Filed under: culture | Tags: queer, queer storytelling, stories, tea time, tea time: a queer storytelling event, the stories we tell
Tonight I had the pleasure of participating in an event called “Tea Time: A Queer Storytelling Event” at the OSU Multicultural Center. The theme of the event was “Crushin': Stories of Love, Intimacy, and Missed Connections.” This was the second event in a quarterly series. The first took place back in November; I shared a piece entitled “Fragments: A Cartography of Moments on a Gender Terrain.” I love these events because I think they gives folks—particularly queer folks—the opportunity to practice having and sharing their own voices, and practice listening to the voices of others.
The piece I shared this evening is entitled “The Stories We Tell”:
It’s that feeling you get when you hear yourself telling those same stories again for the how-many-times-has-it-been-now? First, second, third date, or maybe lying in bed after a hookup, talking because maybe this person could be more than only a hookup:
“I’m from Louisiana.”
“I was raised in a really conservative Christian family.”
“My twin brother lives in Chicago.”
“Yes, I’m a twin. Yes, we’re identical. We were actually conjoined; that’s why I have that scar.”
“I’m finishing my PhD in Dance Studies. No, it’s not really like So You Think You Can Dance.”
“I’m writing my dissertation about ecosexuality. Yes, I know you don’t know what that means.”
“I tend to be polyamorous.”
“I actually identify as genderqueer.”
And as I hear myself telling all of this again, I feel a little exhausted: can I do this again? How many more times can I tell these same stories to how many more people?
Here we are trying in some way to get closer to each other, to build a little archive together of who we each have been. And at the same time, there are those other feelings: the feeling that this person is a whole new opportunity. I could be anyone I want to be with them. This is my chance to try different patterns of behavior, to reinvent or rediscover myself through the eyes of this person. And the other feeling of vaguely losing track of myself, because who I am with you is someone new, not entirely who I have been. That feeling of seeing you seeing me and not quite yet recognizing myself in the spaces between telling you who I have been and imagining who I might become.
“What do you love to do?” I ask. “No, not necessarily what do you do for a living: what do you love to do?” Not everyone knows how to answer that question, but it’s usually the start to anything I want to know. Sometimes the word “love” gets in the way. Or sometimes we very quickly end up in a conversation about, “How do you define love?” Sometimes I ask, “What are you passionate about?” or “What brings you joy?” I’m always a little surprised when people hesitate or say that they have to think about it. No judgment, but aren’t our joys and passions and loves always right beneath the surface? Aren’t they the things that get us out of bed in the morning and get us through the hours of each day?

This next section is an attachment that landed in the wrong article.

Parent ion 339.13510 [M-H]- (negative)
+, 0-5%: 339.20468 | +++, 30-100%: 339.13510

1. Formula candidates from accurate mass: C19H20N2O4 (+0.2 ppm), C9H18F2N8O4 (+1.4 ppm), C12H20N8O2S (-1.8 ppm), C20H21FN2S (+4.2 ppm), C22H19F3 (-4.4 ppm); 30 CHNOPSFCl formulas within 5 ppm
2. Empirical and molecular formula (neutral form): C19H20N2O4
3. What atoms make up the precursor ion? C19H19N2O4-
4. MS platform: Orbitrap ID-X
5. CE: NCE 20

I realize I’m asking bigger questions than other people might ask, that hesitation and needing to think about it are not so much symptoms of not having loves, passions, and joys, but probably an effect of rarely if ever having been asked to talk about them. But those are the things I want to know.
I’m also getting older. I turned 30 this year, and after a series of significant relationships and five years of therapy, I’m starting to also need to know:
Will you be able to see me beneath your projections? Will I?
Are you critically aware of your own wounds, rather than repressing them to your unconscious where they continue to wreak havoc through your decision making in ways you can’t recognize or comprehend?
Will I be able to approach you as an equal rather than as a patient or broken bird who I’m taking care of?
Have I actually learned how to trust someone fully with who I experience myself to be rather than adjusting myself to meet their expectations in order to secure their love?
May Sarton once wrote: “I hate small talk with a passionate hatred. Why? I suppose because any meeting with another human being is a collision for me now. It is always expensive, and I will not waste my time … it is a waste of time to see people who only have a social surface to show … time wasted is poison.”
So I sit there across the table from you or lying next to you, trying to get beneath surfaces—yours and my own—trying to make the most of this collision that carries so much collateral hope and attention and empathy and care, trying to figure out: what are the basic details that I need you to know, my own social surfaces necessary to orient you as to how we might proceed? Who have you been thus far, who are you now, and who do you want to become? What can each of us see or experience with each other that we couldn’t on our own?
It’s like having a partial map that you’ve used before, but now your navigating a completely different city, discovering whether this old map can take you new places, and sometimes revising the map, making new marks and scribbles to try to track where you’re going now.